Such solutions were called by Arrhenius " isohydric."
The two solutions, then, will so act on each other when mixed that they become isohydric. Let us suppose that we have one very active acid like hydrochloric, in which dissociation is nearly complete, another like acetic, in which it is very small.
In order that the solutions of these should be isohydric and the concentrations of the hydrogen ions the same, we must have a very large quantity of the feebly dissociated acetic acid, and a very small quantity of the strongly dissociated hydrochloric, and in such proportions alone will equilibrium be possible.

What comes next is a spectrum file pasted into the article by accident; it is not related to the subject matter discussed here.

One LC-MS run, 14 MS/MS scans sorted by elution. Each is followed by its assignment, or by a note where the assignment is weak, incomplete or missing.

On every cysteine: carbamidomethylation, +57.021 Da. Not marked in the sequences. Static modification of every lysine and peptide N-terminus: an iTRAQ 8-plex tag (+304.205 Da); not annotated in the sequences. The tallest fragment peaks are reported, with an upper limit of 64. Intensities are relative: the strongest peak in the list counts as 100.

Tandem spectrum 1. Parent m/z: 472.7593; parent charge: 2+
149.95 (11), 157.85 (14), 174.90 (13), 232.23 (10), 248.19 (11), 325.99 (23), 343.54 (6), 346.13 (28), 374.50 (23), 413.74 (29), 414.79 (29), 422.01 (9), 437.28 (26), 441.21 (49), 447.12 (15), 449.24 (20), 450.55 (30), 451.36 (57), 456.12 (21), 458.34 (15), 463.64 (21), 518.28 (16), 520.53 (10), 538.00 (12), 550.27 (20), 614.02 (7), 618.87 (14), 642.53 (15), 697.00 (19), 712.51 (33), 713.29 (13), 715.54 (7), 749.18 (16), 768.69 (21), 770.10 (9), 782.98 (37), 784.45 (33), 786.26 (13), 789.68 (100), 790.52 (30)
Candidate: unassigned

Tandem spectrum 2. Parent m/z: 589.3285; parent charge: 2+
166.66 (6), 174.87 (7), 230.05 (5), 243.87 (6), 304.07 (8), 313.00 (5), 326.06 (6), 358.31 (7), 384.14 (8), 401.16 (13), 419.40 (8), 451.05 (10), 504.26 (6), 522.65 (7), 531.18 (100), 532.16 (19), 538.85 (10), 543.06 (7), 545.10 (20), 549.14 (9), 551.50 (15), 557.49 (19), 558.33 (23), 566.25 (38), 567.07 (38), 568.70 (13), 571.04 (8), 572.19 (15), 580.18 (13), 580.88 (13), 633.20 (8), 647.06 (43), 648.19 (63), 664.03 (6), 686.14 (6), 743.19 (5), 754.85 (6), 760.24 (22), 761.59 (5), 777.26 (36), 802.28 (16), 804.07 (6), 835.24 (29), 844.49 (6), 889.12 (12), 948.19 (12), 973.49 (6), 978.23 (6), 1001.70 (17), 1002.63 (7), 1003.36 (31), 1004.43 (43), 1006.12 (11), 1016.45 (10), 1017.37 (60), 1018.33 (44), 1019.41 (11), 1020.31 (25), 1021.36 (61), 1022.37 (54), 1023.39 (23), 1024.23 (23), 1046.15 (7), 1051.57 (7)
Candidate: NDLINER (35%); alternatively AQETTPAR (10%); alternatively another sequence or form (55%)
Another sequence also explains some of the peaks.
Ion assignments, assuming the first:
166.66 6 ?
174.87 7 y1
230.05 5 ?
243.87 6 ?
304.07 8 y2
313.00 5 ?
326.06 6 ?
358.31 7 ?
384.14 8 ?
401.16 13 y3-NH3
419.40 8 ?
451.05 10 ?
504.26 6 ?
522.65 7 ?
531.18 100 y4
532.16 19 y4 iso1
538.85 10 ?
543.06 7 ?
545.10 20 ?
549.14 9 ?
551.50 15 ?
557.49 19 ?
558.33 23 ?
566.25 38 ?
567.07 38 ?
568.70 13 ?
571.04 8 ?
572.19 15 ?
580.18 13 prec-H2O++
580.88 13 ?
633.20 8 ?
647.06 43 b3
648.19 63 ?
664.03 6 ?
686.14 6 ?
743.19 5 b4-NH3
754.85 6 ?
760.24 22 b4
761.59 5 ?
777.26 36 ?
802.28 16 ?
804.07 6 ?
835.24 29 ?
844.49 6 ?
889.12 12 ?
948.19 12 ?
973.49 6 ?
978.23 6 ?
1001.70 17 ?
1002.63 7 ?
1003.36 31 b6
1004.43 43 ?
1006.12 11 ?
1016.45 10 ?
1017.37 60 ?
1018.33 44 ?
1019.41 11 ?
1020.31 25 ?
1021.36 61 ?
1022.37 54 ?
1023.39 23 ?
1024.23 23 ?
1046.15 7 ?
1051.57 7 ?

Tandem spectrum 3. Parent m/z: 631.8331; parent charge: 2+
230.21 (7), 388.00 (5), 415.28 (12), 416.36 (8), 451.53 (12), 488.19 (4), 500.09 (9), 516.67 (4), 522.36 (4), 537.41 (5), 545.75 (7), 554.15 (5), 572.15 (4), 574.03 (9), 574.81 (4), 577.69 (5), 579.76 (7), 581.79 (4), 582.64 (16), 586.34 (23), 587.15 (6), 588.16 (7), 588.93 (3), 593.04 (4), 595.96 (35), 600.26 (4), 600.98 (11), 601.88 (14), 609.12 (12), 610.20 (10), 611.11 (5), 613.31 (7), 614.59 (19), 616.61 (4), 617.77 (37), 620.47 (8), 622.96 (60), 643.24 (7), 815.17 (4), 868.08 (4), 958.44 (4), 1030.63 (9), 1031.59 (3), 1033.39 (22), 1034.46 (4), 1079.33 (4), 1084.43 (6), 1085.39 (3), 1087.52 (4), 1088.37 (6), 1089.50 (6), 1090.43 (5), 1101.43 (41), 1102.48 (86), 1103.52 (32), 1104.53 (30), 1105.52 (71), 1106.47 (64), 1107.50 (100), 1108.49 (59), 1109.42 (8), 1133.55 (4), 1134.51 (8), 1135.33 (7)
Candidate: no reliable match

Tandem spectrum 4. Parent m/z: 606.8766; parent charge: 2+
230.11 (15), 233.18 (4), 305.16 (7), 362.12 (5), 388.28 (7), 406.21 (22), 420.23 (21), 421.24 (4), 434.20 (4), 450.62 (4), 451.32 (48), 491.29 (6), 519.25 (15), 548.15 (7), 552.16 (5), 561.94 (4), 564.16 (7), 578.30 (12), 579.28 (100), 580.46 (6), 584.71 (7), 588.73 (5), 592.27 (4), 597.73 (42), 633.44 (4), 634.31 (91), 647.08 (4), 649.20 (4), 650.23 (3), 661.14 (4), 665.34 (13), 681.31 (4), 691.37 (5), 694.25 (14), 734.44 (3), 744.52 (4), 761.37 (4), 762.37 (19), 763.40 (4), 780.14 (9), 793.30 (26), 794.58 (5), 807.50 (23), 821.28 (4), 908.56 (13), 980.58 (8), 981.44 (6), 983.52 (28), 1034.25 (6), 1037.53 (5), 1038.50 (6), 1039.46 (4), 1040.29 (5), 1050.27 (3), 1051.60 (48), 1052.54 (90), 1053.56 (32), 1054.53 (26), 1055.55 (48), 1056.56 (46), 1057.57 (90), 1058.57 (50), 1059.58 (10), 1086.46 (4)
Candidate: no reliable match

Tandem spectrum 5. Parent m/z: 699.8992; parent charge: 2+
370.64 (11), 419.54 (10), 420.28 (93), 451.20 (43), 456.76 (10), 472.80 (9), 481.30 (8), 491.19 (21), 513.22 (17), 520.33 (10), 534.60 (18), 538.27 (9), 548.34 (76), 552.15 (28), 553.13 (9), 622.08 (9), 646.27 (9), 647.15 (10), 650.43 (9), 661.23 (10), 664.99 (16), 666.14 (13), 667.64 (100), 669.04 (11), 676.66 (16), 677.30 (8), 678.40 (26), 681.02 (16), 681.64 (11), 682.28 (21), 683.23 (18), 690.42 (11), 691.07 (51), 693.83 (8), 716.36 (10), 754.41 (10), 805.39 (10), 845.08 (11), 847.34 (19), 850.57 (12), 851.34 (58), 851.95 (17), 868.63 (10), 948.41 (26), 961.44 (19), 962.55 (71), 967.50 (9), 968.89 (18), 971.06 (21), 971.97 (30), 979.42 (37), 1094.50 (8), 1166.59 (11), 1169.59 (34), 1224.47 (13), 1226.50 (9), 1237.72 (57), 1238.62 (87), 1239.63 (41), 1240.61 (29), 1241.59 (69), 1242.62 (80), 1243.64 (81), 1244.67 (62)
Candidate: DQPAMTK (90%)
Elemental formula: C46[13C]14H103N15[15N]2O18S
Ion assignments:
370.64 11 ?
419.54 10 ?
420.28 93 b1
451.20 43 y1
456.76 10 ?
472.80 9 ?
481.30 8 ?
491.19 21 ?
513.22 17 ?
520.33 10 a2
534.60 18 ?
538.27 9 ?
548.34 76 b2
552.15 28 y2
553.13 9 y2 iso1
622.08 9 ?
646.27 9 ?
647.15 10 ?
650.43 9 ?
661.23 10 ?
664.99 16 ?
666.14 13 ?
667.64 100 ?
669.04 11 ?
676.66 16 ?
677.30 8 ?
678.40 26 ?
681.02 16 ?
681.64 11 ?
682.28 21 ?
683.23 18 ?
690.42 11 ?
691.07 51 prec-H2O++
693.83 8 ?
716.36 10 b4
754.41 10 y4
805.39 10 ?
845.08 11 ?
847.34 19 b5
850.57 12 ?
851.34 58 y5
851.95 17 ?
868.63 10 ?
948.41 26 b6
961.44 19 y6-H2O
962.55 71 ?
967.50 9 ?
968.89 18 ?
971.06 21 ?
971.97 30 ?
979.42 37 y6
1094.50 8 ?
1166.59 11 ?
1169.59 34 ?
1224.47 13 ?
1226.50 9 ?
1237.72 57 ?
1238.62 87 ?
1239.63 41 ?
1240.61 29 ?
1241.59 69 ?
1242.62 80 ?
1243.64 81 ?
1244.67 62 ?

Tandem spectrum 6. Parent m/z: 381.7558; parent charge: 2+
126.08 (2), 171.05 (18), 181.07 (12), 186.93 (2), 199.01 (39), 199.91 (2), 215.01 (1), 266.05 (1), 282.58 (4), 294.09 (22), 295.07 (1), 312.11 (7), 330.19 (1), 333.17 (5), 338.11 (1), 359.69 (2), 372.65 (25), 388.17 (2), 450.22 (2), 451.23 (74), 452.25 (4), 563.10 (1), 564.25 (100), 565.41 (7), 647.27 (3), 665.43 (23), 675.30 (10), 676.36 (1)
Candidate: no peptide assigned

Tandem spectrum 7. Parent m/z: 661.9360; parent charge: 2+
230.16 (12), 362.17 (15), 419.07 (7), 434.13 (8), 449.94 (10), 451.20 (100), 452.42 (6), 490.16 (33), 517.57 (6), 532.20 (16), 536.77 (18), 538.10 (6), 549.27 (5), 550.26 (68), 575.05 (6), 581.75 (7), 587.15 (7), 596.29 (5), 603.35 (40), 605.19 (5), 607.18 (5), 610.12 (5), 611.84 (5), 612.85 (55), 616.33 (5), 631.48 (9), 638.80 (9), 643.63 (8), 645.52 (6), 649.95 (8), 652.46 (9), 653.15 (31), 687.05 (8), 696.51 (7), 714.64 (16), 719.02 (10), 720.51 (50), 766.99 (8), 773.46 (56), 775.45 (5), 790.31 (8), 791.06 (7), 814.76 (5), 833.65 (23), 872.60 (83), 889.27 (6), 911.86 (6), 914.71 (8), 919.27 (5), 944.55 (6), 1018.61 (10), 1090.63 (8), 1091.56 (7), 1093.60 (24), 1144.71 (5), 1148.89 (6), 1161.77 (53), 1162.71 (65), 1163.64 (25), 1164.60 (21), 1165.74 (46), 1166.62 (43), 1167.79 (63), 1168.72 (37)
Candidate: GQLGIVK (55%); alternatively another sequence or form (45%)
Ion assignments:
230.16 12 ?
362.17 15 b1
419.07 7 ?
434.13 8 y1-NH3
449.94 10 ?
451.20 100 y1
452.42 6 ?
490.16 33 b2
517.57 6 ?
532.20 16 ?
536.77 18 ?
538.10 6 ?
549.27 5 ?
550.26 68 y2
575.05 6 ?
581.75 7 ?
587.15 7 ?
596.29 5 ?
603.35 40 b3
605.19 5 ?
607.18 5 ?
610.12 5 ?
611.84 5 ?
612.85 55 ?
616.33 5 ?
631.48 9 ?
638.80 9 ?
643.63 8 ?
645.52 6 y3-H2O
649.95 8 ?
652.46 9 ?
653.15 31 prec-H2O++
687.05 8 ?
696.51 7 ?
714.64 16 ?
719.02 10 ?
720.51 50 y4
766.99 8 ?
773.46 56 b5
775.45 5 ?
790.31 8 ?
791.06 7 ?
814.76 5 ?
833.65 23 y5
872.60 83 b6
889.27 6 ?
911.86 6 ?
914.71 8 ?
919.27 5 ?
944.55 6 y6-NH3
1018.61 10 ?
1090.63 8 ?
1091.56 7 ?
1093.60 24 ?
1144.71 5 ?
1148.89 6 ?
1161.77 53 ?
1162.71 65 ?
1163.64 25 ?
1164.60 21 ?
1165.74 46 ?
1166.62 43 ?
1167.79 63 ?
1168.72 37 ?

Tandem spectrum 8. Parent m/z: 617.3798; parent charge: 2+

Some acetic acid is formed, and this process will go on till the solutions of the two acids are isohydric: that is, till the dissociated hydrogen ions are in equilibrium with both.